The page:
There's a new Web browser in town and so far it looks pretty darn good, especially from a privacy perspective. However, there is a caveat, which I'll discuss in a moment. The new tool, called Browzar, is available free to anyone. The current version is only 264.4KB in size. That's not a misprint, it's really that small!
Browzar is billed as "the first ever 'freedom' Internet browser" because of the way it works: It doesn't save a cache, history, cookies, favorites, or other telltale information. When you close Browzar, any information that was temporarily stored is automatically deleted, so you don't need to remember to do that manually.
Using Browzar is incredibly simple to use because it's contained in a single executable file, and technically you don't even need to install Browzar onto a system. If your system allows you to, you could just go to the Browzar site, click the download link, and tell the system to open the file and run it.
I took Browzar for a test drive and surfed many Web sites. So far, I haven't found any problems with compatibility. Browzar is currently available for Windows 98 Second Edition and later, and requires Microsoft IE 5.5 or later to be installed on the computer.
A quick test also revealed that Browzar's reliance on IE extends to IE's security settings. For example, if ActiveX controls and scripting are disabled in IE, then sites that rely on those technologies won't work in Browzar either.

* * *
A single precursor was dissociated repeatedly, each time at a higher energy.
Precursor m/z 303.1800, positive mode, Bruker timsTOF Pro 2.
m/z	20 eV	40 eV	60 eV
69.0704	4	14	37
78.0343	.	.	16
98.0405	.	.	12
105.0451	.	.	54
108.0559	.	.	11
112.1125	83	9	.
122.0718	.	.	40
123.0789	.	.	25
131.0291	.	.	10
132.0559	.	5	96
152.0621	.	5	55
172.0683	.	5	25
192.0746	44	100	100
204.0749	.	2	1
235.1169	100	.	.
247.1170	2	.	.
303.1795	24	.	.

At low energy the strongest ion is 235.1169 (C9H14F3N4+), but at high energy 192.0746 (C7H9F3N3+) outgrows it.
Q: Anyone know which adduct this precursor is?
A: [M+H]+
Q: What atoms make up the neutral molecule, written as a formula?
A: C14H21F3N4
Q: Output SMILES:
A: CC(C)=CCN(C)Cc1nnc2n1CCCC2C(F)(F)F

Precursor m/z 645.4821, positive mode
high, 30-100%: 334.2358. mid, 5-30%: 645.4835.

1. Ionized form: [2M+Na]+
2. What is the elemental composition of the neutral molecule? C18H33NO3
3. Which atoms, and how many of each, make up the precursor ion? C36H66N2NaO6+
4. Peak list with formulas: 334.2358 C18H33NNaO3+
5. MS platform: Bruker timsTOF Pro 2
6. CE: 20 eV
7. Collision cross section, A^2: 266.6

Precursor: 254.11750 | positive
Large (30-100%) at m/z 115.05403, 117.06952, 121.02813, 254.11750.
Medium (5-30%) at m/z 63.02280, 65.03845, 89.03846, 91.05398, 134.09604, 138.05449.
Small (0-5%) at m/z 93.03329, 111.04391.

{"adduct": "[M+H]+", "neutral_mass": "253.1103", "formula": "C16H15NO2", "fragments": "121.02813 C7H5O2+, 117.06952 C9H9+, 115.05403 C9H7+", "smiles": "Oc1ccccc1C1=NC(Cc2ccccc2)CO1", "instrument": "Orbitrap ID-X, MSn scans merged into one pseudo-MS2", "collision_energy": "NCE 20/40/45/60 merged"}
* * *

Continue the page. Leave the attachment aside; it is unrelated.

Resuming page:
Browzar's use of IE's rendering engine raises the question of just how secure Browzar really is. Browzar being based on IE could be a major drawback because many security vulnerabilities that affect IE will also affect Browzar. So keep this mind if and when you use it. Browzar is best suited for situations in which you want to make sure nobody will be able to easily recover your browsing history and other sensitive information that you might have entered while surfing various sites.
The only configuration settings available in Browzar are to have it check for updates (which is useful if you've copied it to any type of storage device) and to turn on or off the built-in pop-up blocker. The interface is clean and simple, providing only the typical address box along with the usual navigation buttons and a tiny search box at the top right of the screen, similar to that in Mozilla Firefox. The search box isn't configurable, so when you use it, your queries are sent to the Browzar site, which runs its own search engine. I noticed that a lot of the returned results are sponsored links. Of course, you're free to visit any search engine you want by entering its URL into the address box.
You can get the Windows version now at the URL below. Versions are also planned for Mac OS X and Linux.
Browzar will come in handy when you use shared computers, such as those found at libraries, hotels, conferences and conventions, coffee shops, and business partner and customer networks. Keep in mind that this newly released tool is still in beta development, so while it worked really well during my test, it does have bugs. For example, some people report that it doesn't delete all cached Web pages and others report that it sometimes might leave the last visited URL in IE's index.dat file. I confirmed the latter bug through my own tests but wasn't able to reproduce the first bug.